I love my noise canceling headphones. I wear them to the movies, on planes and at concerts. A flick of the switch and extraneous sound recedes. It is heaven. Sometimes I wonder why this feature is not built into hearing aids. The technology obviously exists. Imagine that same flick of a switch at a restaurant or a noisy cocktail party. The background hum would disappear leaving only the voices loud and clear. Seriously, why does this not exist?
I recently met with a leading manufacturer of hearing aids as part of a focus group they were conducting on a new hearing aid app. We spent most of our time working with the app, but the conversation eventually turned to hearing aid features that people would like. Background noise reduction is always a priority for hearing aid wearers. How do you block out the sounds you don’t want so that the sounds you do want are easier to hear?
The perfect example of this is restaurants. Sometimes it is easier to put my hearing aids in sleep mode which will reduce the overwhelming buzz of the background scene. While I won’t hear the voices as loudly as I would like, I can use my lipreading skills to augment what I do hear. The overall experience is more pleasant than struggling to pick out the important sounds from the noise salad.
“Why don’t hearing aids utilize noise canceling technology?” we asked the representative from the hearing aid company, “It already exists in other consumer electronics products.” He did not know, but agreed it was a fair question.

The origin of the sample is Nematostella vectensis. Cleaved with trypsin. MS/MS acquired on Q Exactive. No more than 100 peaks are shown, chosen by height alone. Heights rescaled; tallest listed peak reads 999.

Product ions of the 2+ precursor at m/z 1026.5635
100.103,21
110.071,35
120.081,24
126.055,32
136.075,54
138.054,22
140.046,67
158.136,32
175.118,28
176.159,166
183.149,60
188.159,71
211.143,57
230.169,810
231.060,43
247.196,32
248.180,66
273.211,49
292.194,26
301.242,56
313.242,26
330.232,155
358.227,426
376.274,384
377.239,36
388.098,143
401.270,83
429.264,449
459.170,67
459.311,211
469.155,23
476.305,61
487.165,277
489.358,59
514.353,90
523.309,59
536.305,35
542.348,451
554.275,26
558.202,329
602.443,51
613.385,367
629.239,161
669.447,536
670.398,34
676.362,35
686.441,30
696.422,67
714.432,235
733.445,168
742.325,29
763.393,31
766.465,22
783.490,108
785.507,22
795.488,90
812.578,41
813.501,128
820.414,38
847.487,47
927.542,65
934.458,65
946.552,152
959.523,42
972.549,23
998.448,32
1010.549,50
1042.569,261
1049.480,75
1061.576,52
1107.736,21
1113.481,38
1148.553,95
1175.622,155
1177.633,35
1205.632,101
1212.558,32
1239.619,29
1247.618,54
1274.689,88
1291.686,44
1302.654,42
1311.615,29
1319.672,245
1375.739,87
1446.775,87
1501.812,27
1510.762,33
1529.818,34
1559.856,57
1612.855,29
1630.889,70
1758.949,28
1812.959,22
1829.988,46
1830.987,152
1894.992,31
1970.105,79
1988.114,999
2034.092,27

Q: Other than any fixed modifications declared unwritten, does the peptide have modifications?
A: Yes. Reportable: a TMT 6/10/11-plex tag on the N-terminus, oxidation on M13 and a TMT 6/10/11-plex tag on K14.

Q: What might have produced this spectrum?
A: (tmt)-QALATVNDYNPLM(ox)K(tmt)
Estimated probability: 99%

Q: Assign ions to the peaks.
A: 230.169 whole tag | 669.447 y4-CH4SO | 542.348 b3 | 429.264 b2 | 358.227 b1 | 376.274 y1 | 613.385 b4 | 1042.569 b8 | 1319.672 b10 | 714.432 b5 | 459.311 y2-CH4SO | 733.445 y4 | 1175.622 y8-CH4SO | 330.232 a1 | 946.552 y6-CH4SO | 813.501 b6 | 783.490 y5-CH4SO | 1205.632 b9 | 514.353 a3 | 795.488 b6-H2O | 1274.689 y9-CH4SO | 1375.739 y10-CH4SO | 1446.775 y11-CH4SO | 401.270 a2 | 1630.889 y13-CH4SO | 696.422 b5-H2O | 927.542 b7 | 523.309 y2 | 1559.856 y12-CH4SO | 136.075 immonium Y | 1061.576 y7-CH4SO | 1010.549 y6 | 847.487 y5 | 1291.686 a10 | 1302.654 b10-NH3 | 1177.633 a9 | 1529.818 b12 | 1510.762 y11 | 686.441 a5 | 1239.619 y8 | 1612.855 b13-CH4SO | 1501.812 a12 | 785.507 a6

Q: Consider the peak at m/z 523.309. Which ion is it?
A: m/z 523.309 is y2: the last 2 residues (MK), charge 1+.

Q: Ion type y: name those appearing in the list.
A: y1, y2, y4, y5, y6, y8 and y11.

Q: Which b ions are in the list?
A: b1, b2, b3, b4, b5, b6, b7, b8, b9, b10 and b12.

As a hearing aid wearer, I wish that hearing aid companies and consumer electronics manufacturers could work more closely together. The complementary skills and technologies could combine to create innovative and highly responsive products for people with hearing loss.
Perhaps recent moves to establish an over-the-counter (OTC) category of hearing devices for people with mild to moderate hearing loss will make this a reality. Senators Warren and Grassley introduced a bipartisan bill in December and according to their recent article in JAMA Internal Medicine, they plan to reintroduce it in 2017. Their bill is in reaction to the National Academies of Sciences report published in June 2016 that recommended a new FDA device category for over-the counter wearable hearing devices.
While a new class of devices would need to be developed carefully to insure safety standards, the innovation it would create in both hearing related products and aural rehabilitation services would be a big win. For everyone.
Readers, would you like a noise canceling feature in your hearing aids?